“There were not magic balls. Maybe Jonny Bairstow was the only one that was a good piece of bowling, but apart from that there wasn’t a huge amount misbehaving from the pitch. It was good accurate bowling, as you expect from India in these conditions, but not unplayable. You can talk all you want but the top order have to go and deliver.”

Those words issued forth from the mouth of Alastair Cook as he considered the wreckage of England’s latest Test defeat to India, a reverse that brings his team an unwanted (but not unwarranted) fourth defeat in their last six Tests – not a whole lot worse than Australia’s much-mocked recent record. It has to be added that two of England’s last half-dozen games have been against Bangladesh, a team who not so long ago were barely thought worthy of their place among the Test family.

So I considered this: how bad has England’s top order actually been in these six matches?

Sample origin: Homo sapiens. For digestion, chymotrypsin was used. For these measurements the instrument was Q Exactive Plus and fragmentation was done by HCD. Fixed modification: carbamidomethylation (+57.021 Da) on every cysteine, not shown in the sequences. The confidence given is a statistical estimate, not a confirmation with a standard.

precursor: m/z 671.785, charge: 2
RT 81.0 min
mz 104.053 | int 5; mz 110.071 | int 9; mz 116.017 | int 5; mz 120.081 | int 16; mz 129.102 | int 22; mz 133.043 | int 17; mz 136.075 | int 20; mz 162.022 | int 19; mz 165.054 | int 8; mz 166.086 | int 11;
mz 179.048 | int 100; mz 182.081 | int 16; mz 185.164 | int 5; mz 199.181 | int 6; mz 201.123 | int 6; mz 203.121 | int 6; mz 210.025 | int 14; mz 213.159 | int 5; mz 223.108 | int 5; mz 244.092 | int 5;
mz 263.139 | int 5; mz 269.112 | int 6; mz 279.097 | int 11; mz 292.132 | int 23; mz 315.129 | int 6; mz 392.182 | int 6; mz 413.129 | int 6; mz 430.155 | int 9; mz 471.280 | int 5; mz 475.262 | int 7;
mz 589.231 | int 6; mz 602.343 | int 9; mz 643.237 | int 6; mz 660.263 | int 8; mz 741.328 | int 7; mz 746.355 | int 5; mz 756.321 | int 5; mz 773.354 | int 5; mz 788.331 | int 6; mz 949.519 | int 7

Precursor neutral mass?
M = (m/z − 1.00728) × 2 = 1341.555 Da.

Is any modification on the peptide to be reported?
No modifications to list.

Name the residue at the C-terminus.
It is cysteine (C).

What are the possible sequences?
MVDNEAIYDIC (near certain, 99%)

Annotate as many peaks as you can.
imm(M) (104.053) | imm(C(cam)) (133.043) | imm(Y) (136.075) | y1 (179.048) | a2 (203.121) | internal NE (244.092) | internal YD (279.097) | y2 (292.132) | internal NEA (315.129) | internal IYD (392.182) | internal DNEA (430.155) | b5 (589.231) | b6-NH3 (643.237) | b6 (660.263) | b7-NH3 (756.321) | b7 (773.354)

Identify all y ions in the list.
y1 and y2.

Well, one guide is to look at what the total has been when the fourth wicket has fallen. At The Oval, when a draw would have given the series against Pakistan to Cook’s men, England were 74-4 in their first innings and, again, 74-4 in their second.

In the first Test against Bangladesh in Chittagong, they’d got to just 83 and 46 when the fourth wicket fell, and in the first innings at Dhaka they were on 64. So far, so bad. In the second innings, Alastair Cook and Ben Duckett put on 100 for the first wicket but there was an immediate and stunning collapse that meant the fourth wicket came at a none-too-clever 124 en route to a historic defeat.

And so to the first Test in India: a welcome success story for English top-order batting with 281-4 first innings and a second innings declaration at 260-3. But then back to some bad times: 79 & 101 in Visakhapatnam and 87 & 78 in Mohali.